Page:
To perform the same operations of nbtstat, you can use nmblookup with the same command line switch:

# nmblookup –A <target ip address>

As usual, you can check how nmblookup works by using the manual or the brief help:

# nmblookup --help

Here are the results we get from running nmblookupon the same target machine. We get the same results:

The Samba suite also provides smbclient, an FTP-like client to access Windows shares; this tool can, among other things, enumerate the shares provided by a host:


The previous command line uses the following options:

--> -L allows you to look at what services are available on a target
--> With // you have to prepend two slashes to the target IP address
--> -N forces the tool to not ask for a password.

Smbclient can not only detect the very same shares detected by NET VIEW...

...but it also displays administrative shares that are hidden when using Windows standard tools.

Once we have detected that the File and Printer Sharing service is active and we have enumerated the available shares on a target, it is time to check if a null session attack is possible.

Checking for Null Sessions

To verify that, we will exploit the IPC$ administrative share by trying to connect to it without valid credentials.

To connect, you have to type the following command in a Windows shell:

> NET USE \\<target IP address>\IPC$ '' /u:''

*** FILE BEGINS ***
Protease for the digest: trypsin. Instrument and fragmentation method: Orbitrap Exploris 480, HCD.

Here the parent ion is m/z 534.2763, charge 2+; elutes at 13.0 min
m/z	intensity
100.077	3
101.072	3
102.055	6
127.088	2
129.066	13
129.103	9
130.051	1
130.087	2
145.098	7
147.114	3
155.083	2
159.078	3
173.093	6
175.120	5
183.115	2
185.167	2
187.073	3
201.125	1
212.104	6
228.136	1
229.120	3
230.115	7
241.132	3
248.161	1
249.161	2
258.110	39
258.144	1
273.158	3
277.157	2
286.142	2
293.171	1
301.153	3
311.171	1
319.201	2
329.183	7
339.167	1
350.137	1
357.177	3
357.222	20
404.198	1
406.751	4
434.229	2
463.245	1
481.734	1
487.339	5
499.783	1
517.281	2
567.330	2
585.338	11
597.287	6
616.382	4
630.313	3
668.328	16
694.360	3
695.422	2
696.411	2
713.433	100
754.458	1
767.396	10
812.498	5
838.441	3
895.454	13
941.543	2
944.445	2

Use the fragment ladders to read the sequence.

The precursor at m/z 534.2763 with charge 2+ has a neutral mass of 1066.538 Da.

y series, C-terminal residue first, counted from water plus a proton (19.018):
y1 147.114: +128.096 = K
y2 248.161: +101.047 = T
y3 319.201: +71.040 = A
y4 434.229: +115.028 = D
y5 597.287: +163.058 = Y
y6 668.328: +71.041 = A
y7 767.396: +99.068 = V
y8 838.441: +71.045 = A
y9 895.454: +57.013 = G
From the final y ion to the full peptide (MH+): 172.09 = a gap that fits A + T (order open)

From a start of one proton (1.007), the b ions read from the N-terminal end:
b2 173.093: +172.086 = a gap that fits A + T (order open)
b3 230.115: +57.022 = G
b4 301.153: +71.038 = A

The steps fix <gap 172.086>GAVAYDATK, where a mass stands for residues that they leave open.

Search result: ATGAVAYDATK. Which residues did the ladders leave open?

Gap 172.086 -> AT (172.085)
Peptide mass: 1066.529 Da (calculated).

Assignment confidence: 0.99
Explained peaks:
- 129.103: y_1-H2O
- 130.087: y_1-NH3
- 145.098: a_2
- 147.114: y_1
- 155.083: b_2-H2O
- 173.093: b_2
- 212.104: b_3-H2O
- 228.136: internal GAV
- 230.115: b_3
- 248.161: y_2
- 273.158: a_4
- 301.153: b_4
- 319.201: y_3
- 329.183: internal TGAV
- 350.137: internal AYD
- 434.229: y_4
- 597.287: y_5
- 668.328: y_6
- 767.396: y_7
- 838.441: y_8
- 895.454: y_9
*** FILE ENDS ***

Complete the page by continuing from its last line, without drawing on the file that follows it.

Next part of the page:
This tells Windows to connect to the IPC$ share by using an empty password and an empty username!

Let's try the command on our target:

The previous command establishes a connection to the IPC$ administrative share without specifying a user; this is possible because our target host is vulnerable to null session attacks. This test only works with the IPC$. For example, it does not work with C$:


You can also perform the very same checks by using smbclient:

Exploiting null sessions can be done by using the Windows NET command, but there are some tools which can automate this task.

Null sessions are a piece of the history of Windows hacking. Even if by default they are not enabled on modern Microsoft operating systems, you can sometimes find them on enterprise networks; this is because of retro compatibility with legacy systems and applications.

Exploiting Null Sessions with Enum (Windows)

Enum is a command line utility that can retrieve information from a system vulnerable to null session attacks. You can install it just by extracting it and running it from the Windows command prompt.